Apple Asks Judge To Remove Order To Help Crack Terrorist's iPhone

"This is not a case about one isolated iPhone."

Apple filed a motion in court on Thursday asking a judge to remove an order demanding the company help crack the iPhone belonging to one of the San Bernardino terrorists — arguing the order is not authorized under current law and, in any event, is unconstitutional.

"This is not a case about one isolated iPhone. Rather, this case is about the
Department of Justice and the FBI seeking through the courts a dangerous power that Congress and the American people have withheld," the motion begins.

The government, through a court order, is demanding Apple build what the company considers a security-suppressing “backdoor” into the iPhone. This would require the creation of an entirely new operating system. Apple is challenging the order, but the government argues that Apple must comply.

The government has argued the new operating system it is asking Apple to create for the San Bernardino case could be destroyed after its use. In the Thursday filing, Apple's manager of user privacy, Erik Neuenschwander called that argument "fundamentally flawed" because "[t]he virtual world is not like the physical world" and making copies is "as easy as a computer key stroke."

In a conference call with reporters announcing the filing, Apple executives said that the filing was being made Thursday — a day before its deadline — to present its argument to the public as soon as it could do so. It is the first filing since the company brought on Gibson, Dunn & Crutcher lawyers Ted Olson and Ted Boutrous, along with others at the firm, to help in advancing their case against the government. Olson served as President George W. Bush's top lawyer at the Supreme Court, both in the disputed 2000 election and by serving as Solicitor General in the Bush administration.

"In short, the government wants to compel Apple to create a crippled and insecure product. Once the process is created, it provides an avenue for criminals and foreign agents to access millions of iPhones. And once developed for our government, it is only a matter of time before foreign governments demand the same tool," the brief states.

"The government says: 'Just this once' and 'Just this phone.' But the government knows those statements are not true; indeed the government has filed multiple other applications for similar orders, some of which are pending in other courts."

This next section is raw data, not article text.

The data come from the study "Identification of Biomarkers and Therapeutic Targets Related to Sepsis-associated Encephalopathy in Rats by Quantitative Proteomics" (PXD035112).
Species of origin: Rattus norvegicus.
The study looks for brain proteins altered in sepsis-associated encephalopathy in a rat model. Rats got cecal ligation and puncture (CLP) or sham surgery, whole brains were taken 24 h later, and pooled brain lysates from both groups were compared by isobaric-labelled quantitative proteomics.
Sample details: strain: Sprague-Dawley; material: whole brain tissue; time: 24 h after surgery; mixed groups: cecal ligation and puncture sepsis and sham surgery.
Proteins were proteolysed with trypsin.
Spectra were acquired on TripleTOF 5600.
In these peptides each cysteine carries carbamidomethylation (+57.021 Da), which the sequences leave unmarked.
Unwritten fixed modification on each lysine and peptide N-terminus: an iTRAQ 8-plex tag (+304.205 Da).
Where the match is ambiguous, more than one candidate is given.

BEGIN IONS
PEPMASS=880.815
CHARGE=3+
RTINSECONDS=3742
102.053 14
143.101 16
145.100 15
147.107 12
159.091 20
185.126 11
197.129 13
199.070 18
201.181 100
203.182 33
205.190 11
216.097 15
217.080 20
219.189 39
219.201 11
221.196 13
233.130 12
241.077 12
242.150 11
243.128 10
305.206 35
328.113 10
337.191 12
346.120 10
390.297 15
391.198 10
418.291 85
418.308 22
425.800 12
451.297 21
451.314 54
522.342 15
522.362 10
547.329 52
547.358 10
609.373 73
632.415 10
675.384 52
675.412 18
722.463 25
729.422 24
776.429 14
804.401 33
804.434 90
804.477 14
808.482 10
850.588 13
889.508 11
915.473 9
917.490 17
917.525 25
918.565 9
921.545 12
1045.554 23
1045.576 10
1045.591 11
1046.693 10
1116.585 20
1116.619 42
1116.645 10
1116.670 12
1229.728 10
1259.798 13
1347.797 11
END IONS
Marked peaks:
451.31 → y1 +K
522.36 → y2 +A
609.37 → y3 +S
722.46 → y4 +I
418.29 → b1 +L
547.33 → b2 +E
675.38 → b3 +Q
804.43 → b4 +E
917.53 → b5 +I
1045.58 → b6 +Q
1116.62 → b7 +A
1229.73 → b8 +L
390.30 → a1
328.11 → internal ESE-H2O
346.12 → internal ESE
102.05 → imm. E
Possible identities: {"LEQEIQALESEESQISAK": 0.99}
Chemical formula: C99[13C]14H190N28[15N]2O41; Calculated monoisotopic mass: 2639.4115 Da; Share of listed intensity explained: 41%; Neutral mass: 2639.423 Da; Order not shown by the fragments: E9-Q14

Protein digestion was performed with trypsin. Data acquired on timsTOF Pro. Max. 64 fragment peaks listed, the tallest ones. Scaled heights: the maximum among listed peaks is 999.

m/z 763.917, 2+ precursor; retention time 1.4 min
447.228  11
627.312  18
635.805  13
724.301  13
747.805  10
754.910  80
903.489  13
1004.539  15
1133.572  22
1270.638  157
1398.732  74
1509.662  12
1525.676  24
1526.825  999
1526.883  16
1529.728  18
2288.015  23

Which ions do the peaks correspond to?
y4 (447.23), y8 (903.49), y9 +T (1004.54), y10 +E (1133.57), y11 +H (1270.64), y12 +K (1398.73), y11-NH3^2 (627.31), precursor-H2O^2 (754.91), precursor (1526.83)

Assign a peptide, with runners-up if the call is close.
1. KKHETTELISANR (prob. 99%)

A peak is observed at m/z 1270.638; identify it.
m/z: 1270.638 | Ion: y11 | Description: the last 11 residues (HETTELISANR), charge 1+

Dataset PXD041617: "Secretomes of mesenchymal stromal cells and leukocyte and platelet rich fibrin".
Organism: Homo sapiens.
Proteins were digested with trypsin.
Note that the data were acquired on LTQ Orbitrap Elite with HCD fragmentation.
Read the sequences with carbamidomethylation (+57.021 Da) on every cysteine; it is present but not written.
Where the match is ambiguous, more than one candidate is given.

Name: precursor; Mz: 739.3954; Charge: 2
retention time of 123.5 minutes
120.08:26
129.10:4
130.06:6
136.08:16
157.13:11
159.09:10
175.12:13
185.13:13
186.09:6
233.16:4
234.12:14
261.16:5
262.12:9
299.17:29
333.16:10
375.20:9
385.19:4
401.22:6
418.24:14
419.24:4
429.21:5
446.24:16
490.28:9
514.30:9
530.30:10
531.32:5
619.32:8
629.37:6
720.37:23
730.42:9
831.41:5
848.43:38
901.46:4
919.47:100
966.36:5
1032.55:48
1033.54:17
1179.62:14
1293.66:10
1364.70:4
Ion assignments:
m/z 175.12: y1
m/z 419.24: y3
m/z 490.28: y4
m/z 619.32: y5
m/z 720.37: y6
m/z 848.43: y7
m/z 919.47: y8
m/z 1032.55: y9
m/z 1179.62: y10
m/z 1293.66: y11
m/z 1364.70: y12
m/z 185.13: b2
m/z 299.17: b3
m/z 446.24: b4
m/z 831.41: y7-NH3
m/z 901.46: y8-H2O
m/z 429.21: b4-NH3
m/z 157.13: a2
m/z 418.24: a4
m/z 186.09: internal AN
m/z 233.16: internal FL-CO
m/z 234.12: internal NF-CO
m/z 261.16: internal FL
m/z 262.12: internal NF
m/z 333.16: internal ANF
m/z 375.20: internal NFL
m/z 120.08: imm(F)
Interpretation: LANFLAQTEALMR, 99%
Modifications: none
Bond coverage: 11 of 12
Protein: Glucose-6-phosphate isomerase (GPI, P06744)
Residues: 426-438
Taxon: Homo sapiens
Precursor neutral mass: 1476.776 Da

Apple argues both that the All Writs Act — the 1789 law being used by the government as providing the basis for the order — does not permit the sort of order requested in this case and that the government’s demands violate the company’s First Amendment rights and Fifth Amendment due process constitutional rights.

Apple executives, in the call and the briefing, also pointed to Washington, where the brewing controversy over encryption has drawn the attention of concerned lawmakers. Last fall, FBI Director James Comey told Congress that the Obama administration would not seek a legislative mandate forcing companies to alter or weaken their encryption products.

Apple executives maintain that the government's demands in the San Bernardino investigation have been made without Congress's approval, and contradict the Obama administration's earlier position, that no new legal authority on encryption should be created.

"The Executive Branch ultimately decided not to pursue [Communications Assistance for Law Enforcement Act] II, and Congress has left [the original] CALEA untouched, meaning that Congress never granted the authority the government now asserts," the company's lawyers argue.

In invoking the First Amendment, Apple's lawyers stated that "computer code is treated as speech within the meaning of the First Amendment" and that the court order would compel the company to express the government's views on consumer privacy, and not its own.

In its brief due process argument, the company argues that "conscripting" the company to help the government hack into the phone constitutes an "arbitrary deprivation of [its] liberty by government" in violation of constitutional due process guarantees.

In addition to the legal arguments, Apple provided two declarations — sworn statements — in the Thursday filing: one from Neuenschwander, Apple's user privacy manager, the other from Lisa Olle, Apple's manager of the Global Privacy & Law Enforcement Compliance Team.

In Neuenschwander's statement, he called the government's argument that the new iOS — called GovtOS in the filing — could be destroyed once its use is completed in the case to be "fundamentally flawed."

Additionally, he stated, "The government is asking Apple to do something that, to my knowledge, Apple has never done before. Accordingly, it is difficult to accurately predict exactly the work such a project would entail and how long it would take."

In Olle's statement, she stated that, if this order goes forward, it would be a significant effort for the company to fulfill the government orders in these cases, predicting the "Apple would likely create one or two secure facilities" to handle work on the devices and "would need to hire people whose sole function would be to assist" with the government orders.

After Apple's filing, Melanie Newman, a spokesperson for the Justice Department said that the government is reviewing Apple's arguments and will respond in court. "The Justice Department's response to investigating and prosecuting crimes has remained the same," she said. "The change has come in Apple's recent decision to reverse it's long-standing cooperation in complying with All Writs orders."

Read the fill motion here:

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